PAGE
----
Alfred Hitchcock uses many techniques throughout the film “Rear Window” to convey suspense. The major theme of the film regards L. B. “Jeff” Jefferies voyeurism. His intrigue in the everyday lives of his neighbours is viewed as intrusive and morally wrong on principle. However, without this voyeuristic tendency the crime committed by Thornwald would never have been solved. Thus, the audience is lead through emotional turmoil in questioning whether it is wrong to invade someone’s privacy, or just and heroic to solve a crime. We see the climax of the film when Lisa and Stella venture out of Jefferies apartment to investigate the murder of Mrs Thornwald. This leads to a confrontation between Thornwald and Jefferies. These scenes build suspense through the use of detachment, the use of ‘split-screen’, ‘red-herring’ plot devices, lighting, music and diegetic sound.
The first half of this course focused on Alfred Hitchcock and how his techniques are now recognized as iconic. From class discussions and film screenings, it is clear that Hitchcock pays every attention to detail when he crafts a scene. Many Hitchcock films we have seen this semester highlight how he builds suspense through cinematic elements such as shadow, dialogue, and composition. While many of his suspenseful scenes stir feelings of intensity and uncertainty, Alfred Hitchcock builds a more romantic suspense in his 1955 film To Catch a Thief in the fireworks scene (1:06:35-1:11:00).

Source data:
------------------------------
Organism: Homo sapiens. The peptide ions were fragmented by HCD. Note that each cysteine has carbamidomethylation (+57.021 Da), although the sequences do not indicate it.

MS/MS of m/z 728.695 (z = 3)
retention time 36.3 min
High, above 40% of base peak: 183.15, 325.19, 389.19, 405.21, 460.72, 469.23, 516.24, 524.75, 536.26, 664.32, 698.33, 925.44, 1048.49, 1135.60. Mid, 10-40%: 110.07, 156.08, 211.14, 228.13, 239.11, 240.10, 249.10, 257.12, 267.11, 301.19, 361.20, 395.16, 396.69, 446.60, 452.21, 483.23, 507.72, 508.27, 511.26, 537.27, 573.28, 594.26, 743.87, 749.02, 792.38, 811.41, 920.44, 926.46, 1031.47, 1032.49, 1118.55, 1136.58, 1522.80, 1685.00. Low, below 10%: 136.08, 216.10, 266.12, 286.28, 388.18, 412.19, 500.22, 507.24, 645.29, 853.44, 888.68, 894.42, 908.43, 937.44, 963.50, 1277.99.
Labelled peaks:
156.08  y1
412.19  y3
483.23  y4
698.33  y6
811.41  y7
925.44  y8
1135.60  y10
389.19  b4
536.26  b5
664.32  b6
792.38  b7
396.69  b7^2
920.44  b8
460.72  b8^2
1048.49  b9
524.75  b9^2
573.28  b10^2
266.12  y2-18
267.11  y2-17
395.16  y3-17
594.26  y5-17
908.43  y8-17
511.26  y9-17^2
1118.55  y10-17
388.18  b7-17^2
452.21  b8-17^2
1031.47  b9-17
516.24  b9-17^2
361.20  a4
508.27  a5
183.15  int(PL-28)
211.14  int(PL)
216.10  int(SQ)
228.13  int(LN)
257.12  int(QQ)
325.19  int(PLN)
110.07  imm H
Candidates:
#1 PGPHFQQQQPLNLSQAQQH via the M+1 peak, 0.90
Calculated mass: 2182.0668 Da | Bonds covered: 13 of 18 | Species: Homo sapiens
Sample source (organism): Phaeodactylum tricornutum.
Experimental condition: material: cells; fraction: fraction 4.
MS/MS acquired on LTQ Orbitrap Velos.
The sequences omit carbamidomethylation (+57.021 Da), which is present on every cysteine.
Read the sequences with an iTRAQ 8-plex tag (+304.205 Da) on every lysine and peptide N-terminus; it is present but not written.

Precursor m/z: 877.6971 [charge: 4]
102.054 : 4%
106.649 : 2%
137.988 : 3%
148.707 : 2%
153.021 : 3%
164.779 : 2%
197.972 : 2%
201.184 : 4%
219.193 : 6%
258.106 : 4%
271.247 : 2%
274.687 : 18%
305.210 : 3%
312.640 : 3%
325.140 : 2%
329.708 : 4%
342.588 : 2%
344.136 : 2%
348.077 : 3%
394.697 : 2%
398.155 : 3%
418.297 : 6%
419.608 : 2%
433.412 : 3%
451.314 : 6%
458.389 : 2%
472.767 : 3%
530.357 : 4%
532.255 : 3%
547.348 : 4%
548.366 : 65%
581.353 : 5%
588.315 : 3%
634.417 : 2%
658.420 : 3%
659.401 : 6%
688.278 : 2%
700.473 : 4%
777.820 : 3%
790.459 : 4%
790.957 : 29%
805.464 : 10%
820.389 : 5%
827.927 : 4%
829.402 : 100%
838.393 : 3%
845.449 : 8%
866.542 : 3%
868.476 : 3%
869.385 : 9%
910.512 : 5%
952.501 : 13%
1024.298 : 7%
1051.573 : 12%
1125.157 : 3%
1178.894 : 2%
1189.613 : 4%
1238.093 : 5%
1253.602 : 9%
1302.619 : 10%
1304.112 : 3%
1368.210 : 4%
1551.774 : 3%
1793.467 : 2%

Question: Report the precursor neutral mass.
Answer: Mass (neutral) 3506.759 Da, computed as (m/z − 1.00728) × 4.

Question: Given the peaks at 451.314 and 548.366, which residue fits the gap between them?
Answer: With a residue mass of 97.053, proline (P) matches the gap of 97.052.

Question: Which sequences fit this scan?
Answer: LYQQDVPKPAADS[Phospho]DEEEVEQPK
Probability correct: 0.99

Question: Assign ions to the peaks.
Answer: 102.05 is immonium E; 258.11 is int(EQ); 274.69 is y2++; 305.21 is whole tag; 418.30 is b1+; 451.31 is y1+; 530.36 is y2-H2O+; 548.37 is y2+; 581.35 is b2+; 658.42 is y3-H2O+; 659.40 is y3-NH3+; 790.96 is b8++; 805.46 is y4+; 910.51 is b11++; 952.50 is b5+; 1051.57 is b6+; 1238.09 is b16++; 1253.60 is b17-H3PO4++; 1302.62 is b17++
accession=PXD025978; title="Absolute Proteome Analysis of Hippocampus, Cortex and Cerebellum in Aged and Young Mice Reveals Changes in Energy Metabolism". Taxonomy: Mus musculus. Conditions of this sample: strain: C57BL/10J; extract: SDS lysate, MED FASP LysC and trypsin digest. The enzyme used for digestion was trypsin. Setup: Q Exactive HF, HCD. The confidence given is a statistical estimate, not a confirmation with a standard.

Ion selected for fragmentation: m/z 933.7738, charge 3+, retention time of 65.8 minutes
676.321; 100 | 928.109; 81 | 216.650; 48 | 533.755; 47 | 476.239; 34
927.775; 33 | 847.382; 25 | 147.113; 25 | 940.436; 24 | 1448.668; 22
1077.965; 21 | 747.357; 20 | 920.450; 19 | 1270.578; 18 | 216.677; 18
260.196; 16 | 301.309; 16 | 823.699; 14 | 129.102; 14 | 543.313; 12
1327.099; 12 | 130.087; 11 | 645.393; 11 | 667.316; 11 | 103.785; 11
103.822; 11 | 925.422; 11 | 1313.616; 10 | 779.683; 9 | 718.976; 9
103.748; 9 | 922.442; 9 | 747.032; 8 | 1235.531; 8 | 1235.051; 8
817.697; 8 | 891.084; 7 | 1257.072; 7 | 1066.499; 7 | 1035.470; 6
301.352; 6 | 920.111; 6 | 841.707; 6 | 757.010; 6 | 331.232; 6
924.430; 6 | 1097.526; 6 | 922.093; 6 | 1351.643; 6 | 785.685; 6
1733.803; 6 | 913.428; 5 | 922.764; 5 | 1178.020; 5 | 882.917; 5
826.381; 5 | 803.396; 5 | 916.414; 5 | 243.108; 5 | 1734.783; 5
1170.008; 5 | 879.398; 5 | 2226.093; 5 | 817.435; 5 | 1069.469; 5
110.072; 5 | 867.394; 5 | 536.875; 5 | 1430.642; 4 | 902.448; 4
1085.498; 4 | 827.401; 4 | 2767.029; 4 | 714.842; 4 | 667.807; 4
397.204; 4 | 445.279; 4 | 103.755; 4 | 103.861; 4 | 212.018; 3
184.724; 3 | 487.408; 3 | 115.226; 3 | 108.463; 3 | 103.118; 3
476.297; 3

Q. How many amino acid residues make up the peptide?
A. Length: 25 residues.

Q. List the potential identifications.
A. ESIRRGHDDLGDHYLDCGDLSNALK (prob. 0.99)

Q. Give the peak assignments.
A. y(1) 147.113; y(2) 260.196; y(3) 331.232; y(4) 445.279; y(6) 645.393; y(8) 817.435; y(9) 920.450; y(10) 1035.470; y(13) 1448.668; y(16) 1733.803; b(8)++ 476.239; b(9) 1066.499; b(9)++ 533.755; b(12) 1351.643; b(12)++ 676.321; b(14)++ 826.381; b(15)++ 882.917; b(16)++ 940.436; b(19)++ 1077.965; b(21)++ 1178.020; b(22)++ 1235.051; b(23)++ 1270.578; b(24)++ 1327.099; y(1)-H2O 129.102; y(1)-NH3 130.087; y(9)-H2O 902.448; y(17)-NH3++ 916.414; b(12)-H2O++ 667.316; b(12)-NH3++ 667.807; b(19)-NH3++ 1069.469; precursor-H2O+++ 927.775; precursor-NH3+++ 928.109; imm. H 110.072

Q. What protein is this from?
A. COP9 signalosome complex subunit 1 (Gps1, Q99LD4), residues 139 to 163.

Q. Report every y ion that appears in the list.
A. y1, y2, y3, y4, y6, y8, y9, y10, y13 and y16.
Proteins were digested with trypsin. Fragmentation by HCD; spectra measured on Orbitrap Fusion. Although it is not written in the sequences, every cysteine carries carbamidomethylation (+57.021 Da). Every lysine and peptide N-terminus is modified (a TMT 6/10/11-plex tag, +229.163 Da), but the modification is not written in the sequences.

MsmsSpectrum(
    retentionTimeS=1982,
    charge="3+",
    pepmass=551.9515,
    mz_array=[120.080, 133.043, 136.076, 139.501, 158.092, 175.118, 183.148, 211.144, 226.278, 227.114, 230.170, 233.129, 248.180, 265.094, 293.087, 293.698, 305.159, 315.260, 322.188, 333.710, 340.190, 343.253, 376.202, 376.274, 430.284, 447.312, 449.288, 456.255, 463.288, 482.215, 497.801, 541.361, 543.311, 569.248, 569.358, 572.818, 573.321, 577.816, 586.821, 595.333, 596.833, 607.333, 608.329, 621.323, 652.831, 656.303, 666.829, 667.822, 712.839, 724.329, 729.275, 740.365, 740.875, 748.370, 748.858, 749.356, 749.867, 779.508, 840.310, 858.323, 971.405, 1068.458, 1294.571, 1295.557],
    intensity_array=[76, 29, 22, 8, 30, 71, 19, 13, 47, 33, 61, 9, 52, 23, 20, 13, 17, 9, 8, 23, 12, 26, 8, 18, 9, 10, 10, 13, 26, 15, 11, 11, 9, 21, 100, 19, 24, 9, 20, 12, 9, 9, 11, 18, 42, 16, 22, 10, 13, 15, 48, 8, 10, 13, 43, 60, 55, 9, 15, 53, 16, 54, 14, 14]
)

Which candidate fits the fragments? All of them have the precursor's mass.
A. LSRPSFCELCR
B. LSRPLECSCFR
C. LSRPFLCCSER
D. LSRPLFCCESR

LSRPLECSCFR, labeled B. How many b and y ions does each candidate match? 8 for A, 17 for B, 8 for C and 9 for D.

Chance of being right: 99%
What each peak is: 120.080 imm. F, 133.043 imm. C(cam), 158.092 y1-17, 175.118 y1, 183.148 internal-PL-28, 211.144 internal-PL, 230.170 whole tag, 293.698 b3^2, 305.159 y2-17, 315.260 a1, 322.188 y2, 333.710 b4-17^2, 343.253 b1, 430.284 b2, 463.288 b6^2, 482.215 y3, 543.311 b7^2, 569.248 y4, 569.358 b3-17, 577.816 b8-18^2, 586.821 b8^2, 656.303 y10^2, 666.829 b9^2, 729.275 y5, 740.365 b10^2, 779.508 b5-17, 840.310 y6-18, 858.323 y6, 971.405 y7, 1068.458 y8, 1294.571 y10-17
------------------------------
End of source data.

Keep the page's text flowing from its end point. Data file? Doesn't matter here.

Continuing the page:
Alfred Hitchcock’s film Shadow of a Doubt is a true masterpiece. Hitchcock brings the perfect mix of horror, suspense, and drama to a small American town. One of the scenes that exemplifies his masterful style takes place in a bar between the two main characters, Charlie Newton and her uncle Charlie. Hitchcock was quoted as saying that Shadow of a Doubt, “brought murder and violence back in the home, where it rightly belongs.” This quote, although humorous, reaffirms the main theme of the film: we find evil in the places we least expect it. Through careful analysis of the bar scene, we see how Hitchcock underlies and reinforces this theme through the setting, camera angles,